Alice Schlesinger, J. On September 29, 2000 Mark Schiffer met for the first time with an optometrist, Dr. Regina Zyszkowski, to determine whether he was a suitable candidate for LASIK surgery. He wore glasses at the time. Dr. Zyszkowski was an employee of Farkas, Kassalow, Resnick and Associates. She performed various tests on Mr. Schiffer’s eyes, including a keratometry, a topography and a slit lamp exam. Because Dr. Zyszkowski noticed an irregularity in Mr. Schiffer’s retina, she referred him to a retina specialist, Dr. Kenneth Carnevale. On or about October 3, 2000 she heard back from Dr. Carnevale that the planned LASIK surgery was not contraindicated. She then referred her patient to TLC Laser Eye Center and set up an appointment for the procedure for October 6. She testified at her deposition that she specifically wished the surgery to be done by Dr. Mark Speaker, but there is no evidence that that information was communicated to Mr. Schiffer. On the 6th, Mr. Schiffer appeared at TLC’s offices (his first visit there) where he met with Dr. Speaker. He then underwent various tests by the doctor, signed a multi-page consent form and submitted that day to bilateral LASIK surgery by Dr. Speaker. Dr. Speaker is both the sole shareholder of his P.C., Laser and Corneal Surgery Associates, and Medical Director of TLC. In the latter capacity, for which he is paid $25,000 per year, his duties include administrative functions as well as those involved in the care and treatment of patients. After the surgery was performed, seemingly without complications, Mr. Schiffer made seven post-operative visits to Dr. Zyszkowski. On the final visit, on May 16, 2001, she noted some far-sightedness with astigmatism and discussed with him the possibility of a second “enhancement” surgery. Dr. Zyszkowski however first requested additional testing, specifically pachymetry and topography from Dr. William Tullo, an optometrist and Clinical Director of TLC, as well as Dr. Zyszkowski’s former professor. Mr. Schiffer returned to TLC on June 5, 2001 and on that day was examined first by Dr. Tullo and then by Dr. Speaker. Both agreed that Mr. Schiffer had a thinning of the cornea, a condition known as ectasia, which made additional surgery unsound. The enhancement procedure [*2]was cancelled. Mr. Schiffer went on his way and never returned. However, Mr. Schiffer has now been diagnosed with Keratoconics, a degenerative condition of the cornea. He has sued all of the above-mentioned health care providers for injuries he has suffered allegedly from the October 6th LASIK surgery. This surgery, he claims, should never have been performed because of the Keratoconus, a condition he says was present before the surgery or could have been anticipated. He now suffers from impaired vision, particularly in his left eye where his vision is blurred and distorted. He has been advised that the only possible treatment would be corneal transplants. I have before me two substantive motions and one procedural one. First, defendant TLC is moving for summary judgment dismissing the two causes of action that make up the complaint, the first that sounds in negligence or medical malpractice, and the second which alleges a lack of informed consent. The only other defendant that takes a position on TLC’s motion is Mark Speaker and his P.C., Laser & Corneal Surgery Associates. They partially oppose the motion, specifically that part of it which seeks to dismiss the aspect of the claim that asserts a theory of vicarious liability against them vis-a-vis the actions of Dr. Speaker. However, those defendants join in TLC’s motion to dismiss the lack of informed consent claim via their own cross-motion. Not surprisingly, the plaintiff vigorously opposes both motions. On the procedural front, TLC is moving pursuant to CPLR §3124 for an order directing plaintiff to provide further identifying information for its expert witness pursuant to CPLR § 3101(d)(1)(I), or alternatively to preclude the plaintiff from offering the witness at trial. Dr. Speaker and his P.C. again join in this motion. Here, plaintiff not only opposes but cross-moves for a protective order, pursuant to CPLR §3101(d) and 3103(a), shielding the qualifications of his medical expert from further disclosure and also requiring defendants to enter into a confidentiality agreement vis-a-vis his tax returns and those of his employer, which this Court had previously ordered disclosed.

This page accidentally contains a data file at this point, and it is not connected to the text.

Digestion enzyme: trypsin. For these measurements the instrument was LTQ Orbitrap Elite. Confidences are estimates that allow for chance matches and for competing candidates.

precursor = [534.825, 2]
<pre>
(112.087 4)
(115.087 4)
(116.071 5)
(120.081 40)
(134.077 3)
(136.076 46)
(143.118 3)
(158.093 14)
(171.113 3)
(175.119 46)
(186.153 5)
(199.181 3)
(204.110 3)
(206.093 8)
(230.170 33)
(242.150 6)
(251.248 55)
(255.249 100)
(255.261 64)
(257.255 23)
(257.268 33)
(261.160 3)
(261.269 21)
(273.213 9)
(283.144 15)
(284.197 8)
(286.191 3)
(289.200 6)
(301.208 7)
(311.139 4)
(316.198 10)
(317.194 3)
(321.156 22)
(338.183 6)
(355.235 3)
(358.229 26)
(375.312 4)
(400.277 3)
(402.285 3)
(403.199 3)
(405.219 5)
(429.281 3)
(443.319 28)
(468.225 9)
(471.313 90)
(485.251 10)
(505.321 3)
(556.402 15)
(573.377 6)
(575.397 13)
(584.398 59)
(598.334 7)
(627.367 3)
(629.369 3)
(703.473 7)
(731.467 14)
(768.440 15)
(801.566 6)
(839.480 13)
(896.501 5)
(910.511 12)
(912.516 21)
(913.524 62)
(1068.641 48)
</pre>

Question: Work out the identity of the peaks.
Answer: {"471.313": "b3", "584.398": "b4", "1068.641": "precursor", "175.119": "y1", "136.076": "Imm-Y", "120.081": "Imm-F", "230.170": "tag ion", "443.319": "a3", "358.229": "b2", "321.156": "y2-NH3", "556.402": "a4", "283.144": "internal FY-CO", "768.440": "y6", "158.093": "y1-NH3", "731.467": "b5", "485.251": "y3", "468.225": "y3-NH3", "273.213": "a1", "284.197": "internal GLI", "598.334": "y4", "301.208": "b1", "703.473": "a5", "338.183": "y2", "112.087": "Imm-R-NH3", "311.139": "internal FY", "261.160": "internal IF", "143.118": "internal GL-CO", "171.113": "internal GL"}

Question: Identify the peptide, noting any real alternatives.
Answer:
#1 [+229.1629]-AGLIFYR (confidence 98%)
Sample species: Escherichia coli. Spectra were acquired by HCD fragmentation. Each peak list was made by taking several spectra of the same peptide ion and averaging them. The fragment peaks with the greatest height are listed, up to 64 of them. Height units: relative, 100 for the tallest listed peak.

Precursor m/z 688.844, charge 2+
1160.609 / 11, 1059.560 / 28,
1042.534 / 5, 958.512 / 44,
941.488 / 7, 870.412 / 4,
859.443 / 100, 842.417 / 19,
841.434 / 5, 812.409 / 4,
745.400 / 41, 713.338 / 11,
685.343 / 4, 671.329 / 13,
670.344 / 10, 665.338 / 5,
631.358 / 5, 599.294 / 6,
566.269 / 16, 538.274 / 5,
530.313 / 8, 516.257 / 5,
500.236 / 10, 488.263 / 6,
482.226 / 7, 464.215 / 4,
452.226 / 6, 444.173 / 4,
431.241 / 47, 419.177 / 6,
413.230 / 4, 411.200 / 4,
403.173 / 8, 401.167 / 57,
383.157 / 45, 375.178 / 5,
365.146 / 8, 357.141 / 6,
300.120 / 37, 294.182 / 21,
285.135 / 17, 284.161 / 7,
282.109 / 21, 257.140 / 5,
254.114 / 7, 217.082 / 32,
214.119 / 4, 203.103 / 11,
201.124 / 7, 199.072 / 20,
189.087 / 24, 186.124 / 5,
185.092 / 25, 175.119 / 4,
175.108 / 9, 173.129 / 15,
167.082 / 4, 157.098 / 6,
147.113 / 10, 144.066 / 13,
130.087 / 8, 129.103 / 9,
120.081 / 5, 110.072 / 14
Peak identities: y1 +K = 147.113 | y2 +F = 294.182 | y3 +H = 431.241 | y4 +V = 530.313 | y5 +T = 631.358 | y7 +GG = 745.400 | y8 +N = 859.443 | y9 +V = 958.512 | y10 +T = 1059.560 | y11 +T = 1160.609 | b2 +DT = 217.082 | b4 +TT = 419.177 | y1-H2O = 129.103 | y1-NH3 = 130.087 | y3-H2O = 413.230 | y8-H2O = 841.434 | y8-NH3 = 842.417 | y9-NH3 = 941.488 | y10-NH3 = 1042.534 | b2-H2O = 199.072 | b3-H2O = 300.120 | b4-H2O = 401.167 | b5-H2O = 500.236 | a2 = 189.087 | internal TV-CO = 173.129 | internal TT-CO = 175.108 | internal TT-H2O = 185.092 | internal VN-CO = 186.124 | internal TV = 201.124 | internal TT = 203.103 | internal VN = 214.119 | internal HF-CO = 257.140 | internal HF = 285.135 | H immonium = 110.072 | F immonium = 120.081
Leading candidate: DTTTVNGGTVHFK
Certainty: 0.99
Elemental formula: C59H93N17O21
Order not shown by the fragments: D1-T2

The Summary Judgment Motions It is TLC’s contention in support of its summary judgment motion that Dr. Speaker, though having a relationship with them and performing surgery at their facility, was an independent contractor, thereby relieving TLC of any responsibility. They point out that Dr. Zyszkowski is not their employee either. Finally, they argue that TLC had nothing to do with Mr. Schiffer before his October 6 surgery and nothing to do with the decision to go ahead with that surgery. As to the lack of informed consent claim, both defendants point to the multi-page consent form Mr. Schiffer signed, at Dr. Speaker’s request, before the surgery on October 6 and urge that such form clearly lays out all of the risks associated with the procedure and even gives the patient the opportunity to ask questions. In fact, they point out that on page 2 of the consent form (a page the plaintiff initialed as he did all pages), Section 3, concerning LASIK indications and contraindications, it states “candidates must be free of certain eye diseases including Keratoconus, glaucoma, cataracts and certain retinal optic nerve diseases.” Therefore, defendants say that as a matter of law, it must be found that Mr. Schiffer had been adequately informed of the reasonably foreseeable risks of the surgery. Plaintiff’s opposition consists of a physician’s affirmation (redacted to retain his anonymity as will be discussed more fully later), certain exhibits concerning Dr. Speaker’s relationship to TLC, and a memorandum of law. Their doctor, an ophthalmologist who performs these procedures, gives [*3]his opinion that Mr. Schiffer presented to the defendants, prior to the LASIK surgery, with form fruste Keratoconus, a condition that made the surgery contraindicated. Further, he points to testimony given by Dr. Speaker to the effect that Mr. Schiffer presented on October 6 with an anomalous inferior steepening of the cornea of his left eye. This, according to the expert, increased plaintiff’s risks and made the LASIK surgery unwise. However, the patient was never given this information. Counsel for Mr. Schiffer points out the following vis-a-vis TLC and their relationship with the other defendants. First of all, the fee of $5500 paid by the plaintiff was divided in the following way: $1100 to the Farkas Group, $1100 to Dr. Speaker, and the remaining $3300 to TLC. Further, Dr. Speaker was a Corporate Director in TLC’s Delaware affiliate and received stock in TLC, a publicly traded corporation. Also, he did all of his LASIK surgery at their facility and relies on them for his pre-op data. Finally, in Reply, TLC points out that Dr. Speaker’s agreement vis-a-vis his Medical Directorship excludes seeing patients or practicing medicine. Therefore, they maintain they are not responsible for his activities when he does this work. Their agreement even contains a clause to that effect, they argue. TLC’s motion is denied vis-a-vis both causes of action, as is Dr. Speaker’s motion vis-a-vis the second cause of action relating to informed consent. First of all, agreements between parties are “not determinative of the relation [vis-a-vis third parties] in the event that the actualities indicate otherwise.” Mduba v. Benedictine Hospital, 52 AD2d 450, 452 (Third Dept, 1976), quoting Matter of Fidel Assn. of NY, 259 App. Div. 486, 487 (Third Dept, 1940), aff’d 287 NY 626. Second, issues as to whether a medical practitioner is truly an independent contractor as opposed to an employee are traditionally issues of fact best left to be decided at trial. Campanelli v. Flushing Ultrasound, 287 AD2d 428 (Second Dept, 2001), lv. dismissed 98 NY2d 692 (2002); Felice v. St. Agnes Hospital, 65 AD2d 388 (Second Dept, 1978). Finally, pursuant to the theory of ostensible agency, wherein a patient such as the plaintiff here comes to a facility for services and is provided those services by a doctor at the facility and has no reason to suspect or believe the doctor is not working for the facility, rather than simply at it, that facility can be held responsible for the conduct of the doctor. Hylton v. Flushing Hospital and Medical Center, 218 AD2d 604 (First Dept, 1995), lv. den. 87 NY2d 807 (1996); Soltis v. State of New York, 172 AD2d 919 (Third Dept, 1991). As to the informed consent issue, the expert opines that all the risks specifically affecting Mr. Schiffer, including the steepening of the cornea of his left eye, should have been told to him and were not. This opinion, at the least, creates an issue of fact, despite the signed consent form, that he may not have been given all the necessary information. Eppel v. Fredericks, 203 AD2d 152 (First Dept, 1994).